• Trade Agreements. The FTC co-chairs the U.S. delegation to the WTO working group on trade and competition policy and is actively involved in the preparations for the Cancun Ministerial Conference. We also continue to work with the nations of our hemisphere to develop competition provisions for a Free Trade Agreement of the Americas, and are actively involved in the development of competition chapters of bilateral free trade agreements such as those concluded with Chile and Singapore and under negotiation with Australia.

  • OECD. The FTC is participating in the valuable continuing work of the OECD Competition Committee on, among other things, merger process convergence and regulatory reform.

  • Technical Assistance. For the past 12 years, the FTC, along with the DOJ, has assisted developing nations that have made the commitment to market and commercial law reforms. With funding from the U.S. Agency for International Development and the U.S. Trade & Development Agency, the two antitrust agencies have provided technical assistance to about 30 nations to help them develop their competition and consumer protection laws. The program is presently active in South America, Mexico, South Africa, North Africa, Indonesia, Southeastern Europe, and the former Soviet Union. The program emphasizes the development of investigative skills, and relies on a combination of resident advisors, regional workshops, and targeted short-term missions. These activities have enabled a large number of career staff to share their expertise, although great care is taken to avoid any intrusions on time and planning for domestic enforcement projects.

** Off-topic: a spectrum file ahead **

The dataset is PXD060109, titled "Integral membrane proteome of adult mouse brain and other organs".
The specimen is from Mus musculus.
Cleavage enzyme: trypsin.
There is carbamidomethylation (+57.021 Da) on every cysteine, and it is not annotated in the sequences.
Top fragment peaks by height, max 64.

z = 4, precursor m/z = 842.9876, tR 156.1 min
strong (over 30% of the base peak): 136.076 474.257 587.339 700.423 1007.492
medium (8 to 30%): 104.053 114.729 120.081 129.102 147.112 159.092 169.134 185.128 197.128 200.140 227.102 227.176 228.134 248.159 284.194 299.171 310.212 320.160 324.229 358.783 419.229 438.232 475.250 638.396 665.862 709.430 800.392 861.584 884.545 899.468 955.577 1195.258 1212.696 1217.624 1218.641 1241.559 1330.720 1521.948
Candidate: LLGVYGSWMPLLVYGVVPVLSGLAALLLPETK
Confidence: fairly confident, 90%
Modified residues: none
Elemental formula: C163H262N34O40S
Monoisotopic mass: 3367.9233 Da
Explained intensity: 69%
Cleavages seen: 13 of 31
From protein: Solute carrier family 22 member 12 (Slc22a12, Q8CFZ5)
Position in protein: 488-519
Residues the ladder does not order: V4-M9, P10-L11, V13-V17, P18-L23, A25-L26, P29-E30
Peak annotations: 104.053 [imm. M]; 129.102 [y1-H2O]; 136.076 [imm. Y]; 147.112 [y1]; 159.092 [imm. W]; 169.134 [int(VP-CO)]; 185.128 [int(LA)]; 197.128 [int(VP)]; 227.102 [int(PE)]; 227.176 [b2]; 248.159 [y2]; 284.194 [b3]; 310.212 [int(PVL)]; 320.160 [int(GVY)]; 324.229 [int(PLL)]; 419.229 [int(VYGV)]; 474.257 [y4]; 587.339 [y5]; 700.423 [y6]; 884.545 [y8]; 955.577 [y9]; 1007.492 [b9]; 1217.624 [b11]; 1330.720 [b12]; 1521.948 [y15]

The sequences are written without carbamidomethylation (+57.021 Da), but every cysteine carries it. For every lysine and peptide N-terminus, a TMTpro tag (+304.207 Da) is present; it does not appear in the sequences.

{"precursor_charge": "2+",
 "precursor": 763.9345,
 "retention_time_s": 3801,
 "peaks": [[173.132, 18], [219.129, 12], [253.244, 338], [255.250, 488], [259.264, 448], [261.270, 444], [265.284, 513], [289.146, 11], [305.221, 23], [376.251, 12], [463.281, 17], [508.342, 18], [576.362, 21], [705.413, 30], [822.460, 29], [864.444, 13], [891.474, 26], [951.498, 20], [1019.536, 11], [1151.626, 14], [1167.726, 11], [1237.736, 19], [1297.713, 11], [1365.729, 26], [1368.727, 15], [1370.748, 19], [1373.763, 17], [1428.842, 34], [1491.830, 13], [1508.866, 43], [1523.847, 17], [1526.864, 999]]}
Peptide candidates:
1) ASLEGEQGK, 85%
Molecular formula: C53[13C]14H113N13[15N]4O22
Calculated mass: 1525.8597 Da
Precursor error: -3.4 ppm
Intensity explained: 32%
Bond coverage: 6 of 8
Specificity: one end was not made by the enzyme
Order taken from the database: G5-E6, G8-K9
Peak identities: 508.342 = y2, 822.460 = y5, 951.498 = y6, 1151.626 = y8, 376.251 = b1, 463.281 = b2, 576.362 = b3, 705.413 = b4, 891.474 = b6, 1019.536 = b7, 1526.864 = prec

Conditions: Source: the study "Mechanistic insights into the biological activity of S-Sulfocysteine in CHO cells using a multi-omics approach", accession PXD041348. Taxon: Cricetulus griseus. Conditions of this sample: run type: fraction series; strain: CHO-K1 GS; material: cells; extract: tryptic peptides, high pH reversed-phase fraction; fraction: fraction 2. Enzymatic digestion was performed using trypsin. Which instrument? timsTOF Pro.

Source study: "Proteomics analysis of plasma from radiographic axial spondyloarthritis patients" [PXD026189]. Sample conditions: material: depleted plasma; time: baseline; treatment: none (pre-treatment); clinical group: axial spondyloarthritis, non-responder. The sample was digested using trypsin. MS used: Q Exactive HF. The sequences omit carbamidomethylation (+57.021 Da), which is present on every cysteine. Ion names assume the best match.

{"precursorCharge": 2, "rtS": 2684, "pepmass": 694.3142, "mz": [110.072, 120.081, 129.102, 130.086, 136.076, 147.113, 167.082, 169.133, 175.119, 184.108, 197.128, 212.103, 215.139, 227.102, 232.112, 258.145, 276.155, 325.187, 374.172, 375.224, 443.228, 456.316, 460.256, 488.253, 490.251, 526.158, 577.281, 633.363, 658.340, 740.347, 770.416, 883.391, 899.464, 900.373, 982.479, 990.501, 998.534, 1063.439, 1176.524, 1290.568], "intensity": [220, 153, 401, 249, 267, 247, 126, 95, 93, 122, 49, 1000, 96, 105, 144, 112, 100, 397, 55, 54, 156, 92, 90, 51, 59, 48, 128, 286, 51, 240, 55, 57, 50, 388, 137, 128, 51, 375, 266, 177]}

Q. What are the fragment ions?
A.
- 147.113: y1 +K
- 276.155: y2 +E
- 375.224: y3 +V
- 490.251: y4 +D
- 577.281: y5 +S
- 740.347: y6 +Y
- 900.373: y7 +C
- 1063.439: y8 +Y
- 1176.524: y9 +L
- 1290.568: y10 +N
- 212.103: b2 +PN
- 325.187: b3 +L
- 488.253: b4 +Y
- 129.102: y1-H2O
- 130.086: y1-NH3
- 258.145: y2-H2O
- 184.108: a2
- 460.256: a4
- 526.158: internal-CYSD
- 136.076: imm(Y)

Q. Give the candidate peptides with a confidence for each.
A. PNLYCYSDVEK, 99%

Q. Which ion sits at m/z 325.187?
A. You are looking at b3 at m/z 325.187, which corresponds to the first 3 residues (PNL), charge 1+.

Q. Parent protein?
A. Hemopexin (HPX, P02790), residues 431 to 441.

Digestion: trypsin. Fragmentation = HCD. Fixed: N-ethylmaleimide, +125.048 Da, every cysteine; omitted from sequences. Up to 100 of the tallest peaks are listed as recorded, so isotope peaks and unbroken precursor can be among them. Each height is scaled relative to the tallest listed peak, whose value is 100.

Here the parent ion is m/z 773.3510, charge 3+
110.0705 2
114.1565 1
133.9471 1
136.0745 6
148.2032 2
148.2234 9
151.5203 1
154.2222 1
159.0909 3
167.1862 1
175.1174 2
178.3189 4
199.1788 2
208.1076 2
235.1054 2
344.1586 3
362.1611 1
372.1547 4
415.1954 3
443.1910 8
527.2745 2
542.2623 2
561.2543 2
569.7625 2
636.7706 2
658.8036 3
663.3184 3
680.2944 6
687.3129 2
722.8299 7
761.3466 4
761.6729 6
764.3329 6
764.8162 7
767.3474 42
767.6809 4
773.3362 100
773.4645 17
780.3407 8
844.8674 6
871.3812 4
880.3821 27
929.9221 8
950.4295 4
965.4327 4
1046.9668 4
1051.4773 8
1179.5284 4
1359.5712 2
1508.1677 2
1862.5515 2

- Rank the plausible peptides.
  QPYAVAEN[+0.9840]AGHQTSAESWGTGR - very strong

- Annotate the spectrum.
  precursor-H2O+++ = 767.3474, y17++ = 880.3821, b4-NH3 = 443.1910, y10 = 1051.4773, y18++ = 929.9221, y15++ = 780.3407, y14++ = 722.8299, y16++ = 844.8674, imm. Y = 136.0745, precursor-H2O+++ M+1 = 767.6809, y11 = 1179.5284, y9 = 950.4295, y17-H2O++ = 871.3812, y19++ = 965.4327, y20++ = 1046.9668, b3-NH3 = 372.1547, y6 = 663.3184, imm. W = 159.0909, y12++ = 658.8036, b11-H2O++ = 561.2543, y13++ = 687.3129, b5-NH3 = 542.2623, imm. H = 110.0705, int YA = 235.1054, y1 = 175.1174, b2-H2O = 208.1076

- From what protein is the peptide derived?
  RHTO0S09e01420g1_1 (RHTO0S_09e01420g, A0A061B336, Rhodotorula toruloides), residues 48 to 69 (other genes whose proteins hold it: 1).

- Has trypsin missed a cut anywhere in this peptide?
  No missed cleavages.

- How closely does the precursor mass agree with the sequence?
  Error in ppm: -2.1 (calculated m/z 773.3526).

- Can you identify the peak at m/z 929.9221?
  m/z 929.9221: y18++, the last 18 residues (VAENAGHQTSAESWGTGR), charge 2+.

Mr. Chairman and Members of the Task Force, we appreciate this opportunity to provide an overview of the Commission's efforts to maintain a competitive marketplace for American businesses and consumers. We believe that the Commission's antitrust enforcement has demonstrable benefits for consumers and the American economy - benefits that far outweigh the resources allocated to maintaining our competition mission. I would be pleased to respond to any questions you may have.


1. This written statement represents the views of the Federal Trade Commission. My oral presentation and responses are my own and do not necessarily reflect the views of the Commission or of any other Commissioner.

2. 15 U.S.C. 18a, as amended, Pub. L. No. 106-553, 114 Stat. 2762 (2000).